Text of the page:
Dominican Republic

Sharing the island of Hispaniola with Haiti in the Caribbean Sea, the Dominican Republic has an estimated population of 9.95 million people with approximately 3.7 million people under 18 years old. The GNI per capita is US$4, 390. [1]

Youth Civic Participation Overview

The Dominican Republic has a number of civil society organizations working Dominican Republicfor poverty reduction and youth development in the country. For example, in 2009, the United Nations Volunteers program (UNV) worked with Alianza ONG and the Sirve Quisqueya Network to support the creation of a law on volunteerism in the Dominican Republic. Alianza ONG is a membership association founded in 1996 to promote participation and investment in social and economic development by supporting collaboration between institutions in both the public and private sectors. Alianza ONG develops projects in social responsibility, volunteerism and institutional strengthening. [2]

In addition, the Sirve Quisqueya Network is a coalition of agencies working to create civic participation opportunities for Dominican youth through the implementation of community teaching projects and youth groups. One example of a group started by the Sirve Quisqueya Network is the Brigada Verde (Green Brigade). Founded in 2004, Brigada Verde seeks to strengthen the Dominican democracy by engaging Dominican youth in activities directed at environmental protection. [3]

Finally, some organizations seek to empower young people with the specific intent that they will go out and further empower their communities. Organizations such as Fundacion Sur Adelante (Forward South Foundation) and the Callejera-Action Educational Foundation work with the youth population living in extreme poverty. They mobilize young people to become change agents in their communities, instilling in them the importance of health and education while also providing them with access to libraries, computers and law services. The intent is to develop young people to be aware of their rights and abilities, so that they can better organize themselves and develop their communities. [4]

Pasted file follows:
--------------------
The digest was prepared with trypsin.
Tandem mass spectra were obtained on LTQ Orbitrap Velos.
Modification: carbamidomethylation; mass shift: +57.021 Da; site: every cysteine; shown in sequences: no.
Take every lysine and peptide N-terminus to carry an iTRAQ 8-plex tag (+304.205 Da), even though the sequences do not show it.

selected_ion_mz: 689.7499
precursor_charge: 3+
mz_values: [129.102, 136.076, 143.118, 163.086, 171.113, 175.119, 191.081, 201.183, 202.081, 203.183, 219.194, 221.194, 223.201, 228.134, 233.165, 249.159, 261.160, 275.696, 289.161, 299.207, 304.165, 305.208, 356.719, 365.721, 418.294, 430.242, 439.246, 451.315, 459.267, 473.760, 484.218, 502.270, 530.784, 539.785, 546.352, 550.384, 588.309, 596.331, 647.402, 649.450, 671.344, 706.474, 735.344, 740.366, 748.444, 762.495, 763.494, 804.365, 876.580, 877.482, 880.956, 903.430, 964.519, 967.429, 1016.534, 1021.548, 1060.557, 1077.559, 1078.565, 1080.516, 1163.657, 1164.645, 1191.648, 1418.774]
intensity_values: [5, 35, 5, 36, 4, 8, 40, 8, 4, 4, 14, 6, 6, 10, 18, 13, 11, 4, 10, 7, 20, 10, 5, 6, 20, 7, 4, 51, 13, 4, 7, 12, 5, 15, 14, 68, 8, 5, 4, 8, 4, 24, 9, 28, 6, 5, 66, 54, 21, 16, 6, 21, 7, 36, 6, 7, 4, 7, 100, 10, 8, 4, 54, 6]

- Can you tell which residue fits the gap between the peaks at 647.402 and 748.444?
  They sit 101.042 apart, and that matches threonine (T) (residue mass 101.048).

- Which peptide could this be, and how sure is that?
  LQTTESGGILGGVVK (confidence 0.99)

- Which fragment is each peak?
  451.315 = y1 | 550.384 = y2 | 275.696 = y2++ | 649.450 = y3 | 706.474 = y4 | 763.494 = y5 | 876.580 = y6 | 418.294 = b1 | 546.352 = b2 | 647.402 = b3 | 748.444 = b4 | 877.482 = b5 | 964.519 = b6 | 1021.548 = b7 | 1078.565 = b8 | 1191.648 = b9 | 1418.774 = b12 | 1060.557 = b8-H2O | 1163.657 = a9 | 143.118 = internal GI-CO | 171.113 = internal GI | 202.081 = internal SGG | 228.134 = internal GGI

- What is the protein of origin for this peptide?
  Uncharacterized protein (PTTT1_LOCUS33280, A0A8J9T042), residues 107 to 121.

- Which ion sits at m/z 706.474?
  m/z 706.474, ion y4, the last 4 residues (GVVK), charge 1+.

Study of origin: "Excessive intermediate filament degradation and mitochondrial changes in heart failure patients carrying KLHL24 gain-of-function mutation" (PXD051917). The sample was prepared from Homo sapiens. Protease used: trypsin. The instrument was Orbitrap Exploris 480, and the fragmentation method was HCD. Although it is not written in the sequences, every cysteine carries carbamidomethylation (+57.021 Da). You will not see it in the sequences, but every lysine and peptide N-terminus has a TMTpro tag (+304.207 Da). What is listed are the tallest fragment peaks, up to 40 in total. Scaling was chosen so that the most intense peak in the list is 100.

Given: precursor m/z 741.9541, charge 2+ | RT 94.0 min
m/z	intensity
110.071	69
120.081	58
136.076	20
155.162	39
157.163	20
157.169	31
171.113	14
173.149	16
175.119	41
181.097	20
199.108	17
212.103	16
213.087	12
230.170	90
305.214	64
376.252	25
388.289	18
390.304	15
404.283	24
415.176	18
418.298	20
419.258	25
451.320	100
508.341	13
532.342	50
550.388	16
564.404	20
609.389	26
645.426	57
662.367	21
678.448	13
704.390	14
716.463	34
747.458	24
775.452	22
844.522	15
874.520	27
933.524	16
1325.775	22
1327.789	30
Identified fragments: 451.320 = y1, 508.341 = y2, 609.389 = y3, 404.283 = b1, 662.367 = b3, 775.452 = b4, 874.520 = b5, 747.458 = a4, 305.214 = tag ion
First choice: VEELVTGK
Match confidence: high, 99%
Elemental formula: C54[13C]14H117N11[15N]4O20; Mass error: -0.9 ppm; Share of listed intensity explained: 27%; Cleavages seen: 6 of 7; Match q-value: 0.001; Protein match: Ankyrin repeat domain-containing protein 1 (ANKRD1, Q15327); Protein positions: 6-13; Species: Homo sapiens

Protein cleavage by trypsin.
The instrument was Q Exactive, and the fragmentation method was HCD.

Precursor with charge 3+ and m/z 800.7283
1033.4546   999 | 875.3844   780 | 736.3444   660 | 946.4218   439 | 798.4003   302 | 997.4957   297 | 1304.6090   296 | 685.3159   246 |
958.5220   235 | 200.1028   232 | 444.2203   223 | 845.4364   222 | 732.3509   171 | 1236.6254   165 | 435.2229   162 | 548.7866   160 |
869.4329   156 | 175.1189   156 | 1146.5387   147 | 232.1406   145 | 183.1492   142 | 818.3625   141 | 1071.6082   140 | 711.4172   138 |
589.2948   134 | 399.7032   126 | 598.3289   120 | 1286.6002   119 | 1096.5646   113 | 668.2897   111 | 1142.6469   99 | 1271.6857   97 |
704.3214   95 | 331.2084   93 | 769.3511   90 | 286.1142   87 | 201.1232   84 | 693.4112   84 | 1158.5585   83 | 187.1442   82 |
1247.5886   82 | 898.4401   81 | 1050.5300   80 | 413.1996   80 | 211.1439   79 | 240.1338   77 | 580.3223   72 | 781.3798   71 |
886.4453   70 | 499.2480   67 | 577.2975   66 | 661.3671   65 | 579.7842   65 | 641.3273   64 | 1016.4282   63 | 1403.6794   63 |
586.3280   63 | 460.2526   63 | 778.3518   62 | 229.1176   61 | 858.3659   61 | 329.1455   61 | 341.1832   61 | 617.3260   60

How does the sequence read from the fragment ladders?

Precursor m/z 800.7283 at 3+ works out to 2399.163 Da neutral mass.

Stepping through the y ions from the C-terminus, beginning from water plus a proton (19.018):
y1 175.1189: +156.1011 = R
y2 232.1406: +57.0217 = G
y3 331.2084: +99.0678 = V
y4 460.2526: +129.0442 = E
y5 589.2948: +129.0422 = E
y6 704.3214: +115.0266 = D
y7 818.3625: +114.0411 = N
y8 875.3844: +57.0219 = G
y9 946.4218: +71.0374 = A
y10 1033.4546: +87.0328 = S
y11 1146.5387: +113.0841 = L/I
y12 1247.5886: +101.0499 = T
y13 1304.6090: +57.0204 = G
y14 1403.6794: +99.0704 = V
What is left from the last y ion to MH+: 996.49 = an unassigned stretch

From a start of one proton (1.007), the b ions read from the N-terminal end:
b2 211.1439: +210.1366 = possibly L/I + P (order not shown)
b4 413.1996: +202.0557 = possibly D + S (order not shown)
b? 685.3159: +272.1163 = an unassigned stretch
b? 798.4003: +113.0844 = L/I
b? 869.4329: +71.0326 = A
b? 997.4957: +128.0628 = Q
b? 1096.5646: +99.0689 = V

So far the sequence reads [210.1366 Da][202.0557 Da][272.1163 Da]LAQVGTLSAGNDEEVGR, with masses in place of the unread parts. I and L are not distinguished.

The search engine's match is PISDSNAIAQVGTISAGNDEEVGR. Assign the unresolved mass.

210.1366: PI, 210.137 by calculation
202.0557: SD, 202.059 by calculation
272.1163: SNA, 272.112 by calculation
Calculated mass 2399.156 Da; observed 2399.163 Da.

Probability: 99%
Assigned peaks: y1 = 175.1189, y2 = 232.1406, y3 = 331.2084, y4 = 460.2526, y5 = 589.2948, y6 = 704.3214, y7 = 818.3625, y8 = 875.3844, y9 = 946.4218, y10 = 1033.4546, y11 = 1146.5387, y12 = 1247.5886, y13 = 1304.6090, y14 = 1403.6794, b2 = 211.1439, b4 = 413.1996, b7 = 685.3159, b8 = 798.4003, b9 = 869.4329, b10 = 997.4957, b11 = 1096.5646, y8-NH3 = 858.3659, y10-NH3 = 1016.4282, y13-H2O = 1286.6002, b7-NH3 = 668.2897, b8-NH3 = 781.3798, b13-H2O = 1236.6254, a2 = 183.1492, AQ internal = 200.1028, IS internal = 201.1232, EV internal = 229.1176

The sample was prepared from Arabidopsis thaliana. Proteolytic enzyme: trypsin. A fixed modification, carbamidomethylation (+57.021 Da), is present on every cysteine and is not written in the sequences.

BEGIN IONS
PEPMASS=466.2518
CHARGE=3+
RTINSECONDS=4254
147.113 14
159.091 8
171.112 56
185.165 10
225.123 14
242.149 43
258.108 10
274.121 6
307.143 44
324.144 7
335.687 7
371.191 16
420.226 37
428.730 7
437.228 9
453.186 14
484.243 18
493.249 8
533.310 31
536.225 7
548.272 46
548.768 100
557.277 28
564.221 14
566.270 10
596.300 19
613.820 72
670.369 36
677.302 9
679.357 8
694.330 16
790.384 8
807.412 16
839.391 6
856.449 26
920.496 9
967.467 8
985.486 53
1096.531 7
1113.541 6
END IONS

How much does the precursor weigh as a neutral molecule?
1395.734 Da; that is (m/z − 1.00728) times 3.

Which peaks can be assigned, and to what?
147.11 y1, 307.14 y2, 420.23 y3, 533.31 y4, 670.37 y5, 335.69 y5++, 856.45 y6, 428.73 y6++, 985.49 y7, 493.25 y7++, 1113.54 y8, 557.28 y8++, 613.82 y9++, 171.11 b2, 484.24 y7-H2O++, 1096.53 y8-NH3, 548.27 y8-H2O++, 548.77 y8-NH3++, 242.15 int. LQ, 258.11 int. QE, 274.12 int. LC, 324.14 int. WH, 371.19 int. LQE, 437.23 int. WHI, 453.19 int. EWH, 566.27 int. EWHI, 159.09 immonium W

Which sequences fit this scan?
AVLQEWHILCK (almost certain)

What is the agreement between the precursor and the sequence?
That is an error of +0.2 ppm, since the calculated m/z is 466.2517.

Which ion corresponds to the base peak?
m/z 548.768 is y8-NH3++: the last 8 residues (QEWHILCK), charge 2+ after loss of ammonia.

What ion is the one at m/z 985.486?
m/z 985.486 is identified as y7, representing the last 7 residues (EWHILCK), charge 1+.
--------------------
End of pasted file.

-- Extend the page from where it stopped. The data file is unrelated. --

Policy Overview

The Dominican Republic has a Ministro de la Juventud (Ministry of Youth) as well as a Ley 49-2000, Ley General de Juventude (General Youth Law of 2000).[5] The law pinpoints Youth Civic Participation as an important part of promoting youth development and well being. Young people in the Dominican Republic are those between the ages of 15 and 35, and the General Youth Law outlines the rights of young people and provides for the creation of, and guidelines for, Municipal, Regional and National Youth Councils to promote youth participation in communities through civic participation activities. The youth councils coordinate with local CSOs to promote youth development, involvement and activities, as well as advocating the government for pro-youth policies. Despite its written support of civic participation, this component of the law does not receive any special funds beyond what is normally allocated to fund youth policy. [6]

The Dominican Republic’s Ministro de la Juventud (Ministry of Youth), created by a law passed in July 2000,[7] targets young people ages 15-35 through its framework of effective coordination and implementation of youth policies and involvement in the decision making process. In December of 1993, a law was passed declaring January 31st of each year, Fiesta de San Juan Bosco Day (Feast of Saint Juan Bosco), as Dia Nacional de la Juventud (National Youth Day). Also created under this law was the National Youth Award, which recognizes the 10 most outstanding young people of the Dominican Republic. [8]